I tend not to cite
as a "source," but the user-staffed site does a pretty good job breaking down the various numbers that attempt to quantify the browser wars.
No matter who takes the measurement or what percentages they come up with, one thing is certain: Internet Explorer continues to shed market share to competitors such as
Chrome and Apple's Safari.
Despite protests from IT and software nerds, there's no reason why the same exact thing can't happen vis-a-vis Office.
I'm not privy to Apple's plans, but this much is obvious: The company continues to take more and more of what fuels it in house. From Maps to silicon chips and, maybe soon,
, Apple wants to control every step of the process as much as it possibly can, just as it does with its ecosystem, marketing and the supply chain.
The only real advantage Microsoft and the whole Windows platform has in this new market that blends business and pleasure is the comfort of the status quo and Office.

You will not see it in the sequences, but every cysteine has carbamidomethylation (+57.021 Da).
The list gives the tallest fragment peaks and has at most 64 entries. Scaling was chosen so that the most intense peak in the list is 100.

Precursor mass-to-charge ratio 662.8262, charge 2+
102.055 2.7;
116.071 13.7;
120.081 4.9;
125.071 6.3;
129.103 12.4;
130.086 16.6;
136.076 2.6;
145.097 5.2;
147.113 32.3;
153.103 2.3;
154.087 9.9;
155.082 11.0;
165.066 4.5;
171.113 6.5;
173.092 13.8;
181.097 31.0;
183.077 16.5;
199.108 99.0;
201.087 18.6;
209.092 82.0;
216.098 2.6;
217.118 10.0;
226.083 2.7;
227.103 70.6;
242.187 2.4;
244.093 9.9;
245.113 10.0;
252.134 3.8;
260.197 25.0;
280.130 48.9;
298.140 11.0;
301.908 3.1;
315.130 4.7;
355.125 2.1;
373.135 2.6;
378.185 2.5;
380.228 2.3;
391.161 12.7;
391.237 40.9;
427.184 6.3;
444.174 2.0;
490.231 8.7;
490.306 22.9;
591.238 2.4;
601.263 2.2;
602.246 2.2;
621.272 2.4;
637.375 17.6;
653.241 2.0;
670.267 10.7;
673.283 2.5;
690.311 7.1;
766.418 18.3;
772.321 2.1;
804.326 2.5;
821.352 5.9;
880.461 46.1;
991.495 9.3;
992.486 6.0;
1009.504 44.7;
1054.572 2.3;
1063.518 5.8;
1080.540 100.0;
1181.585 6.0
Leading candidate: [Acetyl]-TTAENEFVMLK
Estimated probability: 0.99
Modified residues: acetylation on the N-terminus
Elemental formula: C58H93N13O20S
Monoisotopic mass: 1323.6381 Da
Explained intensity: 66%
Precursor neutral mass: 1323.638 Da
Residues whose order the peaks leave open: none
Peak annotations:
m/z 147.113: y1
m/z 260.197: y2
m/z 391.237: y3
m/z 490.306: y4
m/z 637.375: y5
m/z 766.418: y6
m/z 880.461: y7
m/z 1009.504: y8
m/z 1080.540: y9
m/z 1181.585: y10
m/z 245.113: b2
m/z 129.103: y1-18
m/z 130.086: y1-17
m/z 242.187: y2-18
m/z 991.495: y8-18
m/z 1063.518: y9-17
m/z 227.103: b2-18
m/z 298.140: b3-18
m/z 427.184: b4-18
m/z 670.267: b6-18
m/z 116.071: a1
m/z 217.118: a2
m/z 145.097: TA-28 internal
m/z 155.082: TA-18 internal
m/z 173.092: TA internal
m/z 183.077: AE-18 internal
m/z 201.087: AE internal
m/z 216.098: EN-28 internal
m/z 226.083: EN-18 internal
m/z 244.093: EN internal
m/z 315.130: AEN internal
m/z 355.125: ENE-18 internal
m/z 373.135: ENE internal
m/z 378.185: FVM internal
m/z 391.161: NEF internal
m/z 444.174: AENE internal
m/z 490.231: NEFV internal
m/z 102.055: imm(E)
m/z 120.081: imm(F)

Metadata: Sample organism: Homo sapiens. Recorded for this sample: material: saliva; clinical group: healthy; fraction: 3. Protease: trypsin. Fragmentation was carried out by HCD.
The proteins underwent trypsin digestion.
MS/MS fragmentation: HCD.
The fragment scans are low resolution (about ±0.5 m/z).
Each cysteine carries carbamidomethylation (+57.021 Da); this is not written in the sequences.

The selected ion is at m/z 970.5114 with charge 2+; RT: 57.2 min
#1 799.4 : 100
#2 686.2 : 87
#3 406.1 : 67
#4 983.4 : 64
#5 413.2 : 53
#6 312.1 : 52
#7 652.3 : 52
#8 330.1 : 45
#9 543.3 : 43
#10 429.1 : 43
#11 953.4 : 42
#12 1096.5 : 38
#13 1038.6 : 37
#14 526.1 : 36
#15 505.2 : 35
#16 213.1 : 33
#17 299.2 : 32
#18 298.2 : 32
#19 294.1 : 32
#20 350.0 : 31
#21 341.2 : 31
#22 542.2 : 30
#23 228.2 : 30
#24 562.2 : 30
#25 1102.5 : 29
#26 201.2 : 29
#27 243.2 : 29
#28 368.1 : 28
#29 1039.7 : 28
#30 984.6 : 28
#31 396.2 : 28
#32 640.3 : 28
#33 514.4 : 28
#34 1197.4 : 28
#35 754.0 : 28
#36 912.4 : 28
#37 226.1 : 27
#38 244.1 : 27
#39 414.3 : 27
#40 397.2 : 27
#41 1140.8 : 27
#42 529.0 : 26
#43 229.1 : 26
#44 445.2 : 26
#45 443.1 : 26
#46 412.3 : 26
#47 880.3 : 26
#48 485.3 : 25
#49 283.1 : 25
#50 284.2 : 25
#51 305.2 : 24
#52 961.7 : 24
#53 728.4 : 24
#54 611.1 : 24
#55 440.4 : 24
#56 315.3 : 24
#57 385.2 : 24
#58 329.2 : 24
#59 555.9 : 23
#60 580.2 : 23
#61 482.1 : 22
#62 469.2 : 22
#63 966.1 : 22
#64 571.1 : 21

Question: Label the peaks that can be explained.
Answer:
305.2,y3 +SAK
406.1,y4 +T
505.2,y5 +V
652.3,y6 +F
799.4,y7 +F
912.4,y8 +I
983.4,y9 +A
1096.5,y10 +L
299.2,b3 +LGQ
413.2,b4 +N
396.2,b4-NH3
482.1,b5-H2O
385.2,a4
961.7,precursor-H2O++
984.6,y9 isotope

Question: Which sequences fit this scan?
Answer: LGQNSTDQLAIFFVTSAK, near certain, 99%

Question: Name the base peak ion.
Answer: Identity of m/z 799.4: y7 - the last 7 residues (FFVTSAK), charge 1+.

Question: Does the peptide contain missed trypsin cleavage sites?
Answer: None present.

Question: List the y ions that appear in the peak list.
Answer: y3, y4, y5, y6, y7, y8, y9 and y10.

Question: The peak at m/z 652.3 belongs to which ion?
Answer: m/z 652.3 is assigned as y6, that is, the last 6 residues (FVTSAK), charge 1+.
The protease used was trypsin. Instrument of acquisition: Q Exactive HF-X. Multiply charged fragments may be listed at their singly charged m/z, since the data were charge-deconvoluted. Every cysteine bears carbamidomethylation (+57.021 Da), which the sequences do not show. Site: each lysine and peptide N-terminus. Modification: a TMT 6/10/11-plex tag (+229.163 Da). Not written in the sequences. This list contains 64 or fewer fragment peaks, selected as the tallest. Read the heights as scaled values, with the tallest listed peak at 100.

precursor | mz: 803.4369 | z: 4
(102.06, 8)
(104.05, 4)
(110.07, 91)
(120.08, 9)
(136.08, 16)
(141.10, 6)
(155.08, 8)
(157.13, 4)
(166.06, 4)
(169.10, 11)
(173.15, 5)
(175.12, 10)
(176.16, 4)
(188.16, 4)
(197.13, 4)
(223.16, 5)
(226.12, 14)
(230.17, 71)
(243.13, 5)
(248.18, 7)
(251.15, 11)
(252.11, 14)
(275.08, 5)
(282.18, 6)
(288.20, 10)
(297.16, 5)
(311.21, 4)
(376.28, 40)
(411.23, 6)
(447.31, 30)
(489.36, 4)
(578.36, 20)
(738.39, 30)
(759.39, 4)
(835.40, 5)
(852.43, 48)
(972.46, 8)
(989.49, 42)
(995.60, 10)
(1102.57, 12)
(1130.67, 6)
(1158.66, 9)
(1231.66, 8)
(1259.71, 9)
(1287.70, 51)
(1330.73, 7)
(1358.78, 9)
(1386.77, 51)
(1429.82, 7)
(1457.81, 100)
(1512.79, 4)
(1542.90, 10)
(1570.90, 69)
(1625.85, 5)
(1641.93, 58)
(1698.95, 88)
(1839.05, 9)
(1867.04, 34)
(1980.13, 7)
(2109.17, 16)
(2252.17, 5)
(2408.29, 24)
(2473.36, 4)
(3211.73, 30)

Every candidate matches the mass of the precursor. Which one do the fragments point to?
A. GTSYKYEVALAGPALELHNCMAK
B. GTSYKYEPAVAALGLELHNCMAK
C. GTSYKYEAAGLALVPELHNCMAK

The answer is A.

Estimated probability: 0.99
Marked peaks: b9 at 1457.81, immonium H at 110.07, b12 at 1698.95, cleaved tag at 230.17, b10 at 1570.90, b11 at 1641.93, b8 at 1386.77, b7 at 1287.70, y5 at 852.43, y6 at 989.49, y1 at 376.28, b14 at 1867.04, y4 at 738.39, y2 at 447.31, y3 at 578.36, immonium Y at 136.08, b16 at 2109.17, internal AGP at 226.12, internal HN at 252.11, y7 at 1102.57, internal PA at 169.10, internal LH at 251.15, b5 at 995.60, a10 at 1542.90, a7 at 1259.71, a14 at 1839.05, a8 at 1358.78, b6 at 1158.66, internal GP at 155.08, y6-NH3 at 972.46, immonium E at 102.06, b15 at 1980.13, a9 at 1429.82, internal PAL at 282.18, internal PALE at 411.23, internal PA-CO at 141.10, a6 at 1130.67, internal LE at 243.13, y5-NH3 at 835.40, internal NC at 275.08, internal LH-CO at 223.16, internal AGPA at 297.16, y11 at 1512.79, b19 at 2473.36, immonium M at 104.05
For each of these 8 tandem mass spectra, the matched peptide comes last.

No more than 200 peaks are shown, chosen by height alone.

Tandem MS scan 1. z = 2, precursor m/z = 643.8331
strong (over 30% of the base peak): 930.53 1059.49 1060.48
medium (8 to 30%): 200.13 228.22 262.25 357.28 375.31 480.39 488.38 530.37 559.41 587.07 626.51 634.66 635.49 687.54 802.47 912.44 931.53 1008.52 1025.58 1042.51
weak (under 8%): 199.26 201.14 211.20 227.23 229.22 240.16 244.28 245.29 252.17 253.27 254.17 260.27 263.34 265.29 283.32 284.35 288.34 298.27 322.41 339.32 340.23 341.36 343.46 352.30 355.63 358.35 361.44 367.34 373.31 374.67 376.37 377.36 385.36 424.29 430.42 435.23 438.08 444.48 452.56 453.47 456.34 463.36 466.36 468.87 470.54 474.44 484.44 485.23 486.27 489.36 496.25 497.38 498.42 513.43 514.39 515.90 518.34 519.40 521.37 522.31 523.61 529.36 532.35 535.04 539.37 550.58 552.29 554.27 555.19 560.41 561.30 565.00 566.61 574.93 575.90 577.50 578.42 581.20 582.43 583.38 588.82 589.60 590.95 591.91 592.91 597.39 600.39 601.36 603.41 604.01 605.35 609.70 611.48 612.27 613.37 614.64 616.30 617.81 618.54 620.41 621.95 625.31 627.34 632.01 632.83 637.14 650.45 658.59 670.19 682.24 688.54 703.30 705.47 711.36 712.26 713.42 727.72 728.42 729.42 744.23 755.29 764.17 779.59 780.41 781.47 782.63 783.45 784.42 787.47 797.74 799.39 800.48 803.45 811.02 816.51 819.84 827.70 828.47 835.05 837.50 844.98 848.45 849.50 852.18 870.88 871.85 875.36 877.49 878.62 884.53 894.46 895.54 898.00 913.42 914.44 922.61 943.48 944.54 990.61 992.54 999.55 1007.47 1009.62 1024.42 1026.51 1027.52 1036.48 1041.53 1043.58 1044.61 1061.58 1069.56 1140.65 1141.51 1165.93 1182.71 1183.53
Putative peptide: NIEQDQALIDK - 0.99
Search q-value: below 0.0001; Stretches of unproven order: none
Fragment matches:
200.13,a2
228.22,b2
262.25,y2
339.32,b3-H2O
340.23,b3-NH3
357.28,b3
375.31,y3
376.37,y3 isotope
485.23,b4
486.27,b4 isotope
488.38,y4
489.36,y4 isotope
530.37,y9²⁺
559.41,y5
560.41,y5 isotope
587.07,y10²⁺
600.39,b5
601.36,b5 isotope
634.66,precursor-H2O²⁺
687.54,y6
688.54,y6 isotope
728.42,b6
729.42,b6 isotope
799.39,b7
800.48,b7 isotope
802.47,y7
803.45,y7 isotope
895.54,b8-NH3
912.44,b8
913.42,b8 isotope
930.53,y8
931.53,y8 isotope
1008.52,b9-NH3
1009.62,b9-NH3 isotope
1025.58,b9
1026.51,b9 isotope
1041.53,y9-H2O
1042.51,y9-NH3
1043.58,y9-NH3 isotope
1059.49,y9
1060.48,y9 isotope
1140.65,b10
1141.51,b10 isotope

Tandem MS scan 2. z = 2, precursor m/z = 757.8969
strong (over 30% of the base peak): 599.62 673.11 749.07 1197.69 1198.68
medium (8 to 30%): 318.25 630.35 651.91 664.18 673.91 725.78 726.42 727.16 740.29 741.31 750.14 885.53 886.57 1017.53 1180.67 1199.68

Apple broke the BlackBerry habit.
Up next, Office.
But it's entrenched!
. Yes, just like Internet Explorer was and still sort of is.
If you're not at least taste-testing the Apple Kool-Aid, you probably need to start studying history. It's littered with once-living, now-deceased unfortunate assumptions about the why and how of tech.
iWork in every cubicle across America sounds kind of silly today. I give you that. But it's no more silly than predicting the demise of the CrackBerry obsession and the steady crumble of IE's foothold.
At the time of publication, the author held no positions in any of the stocks mentioned in this article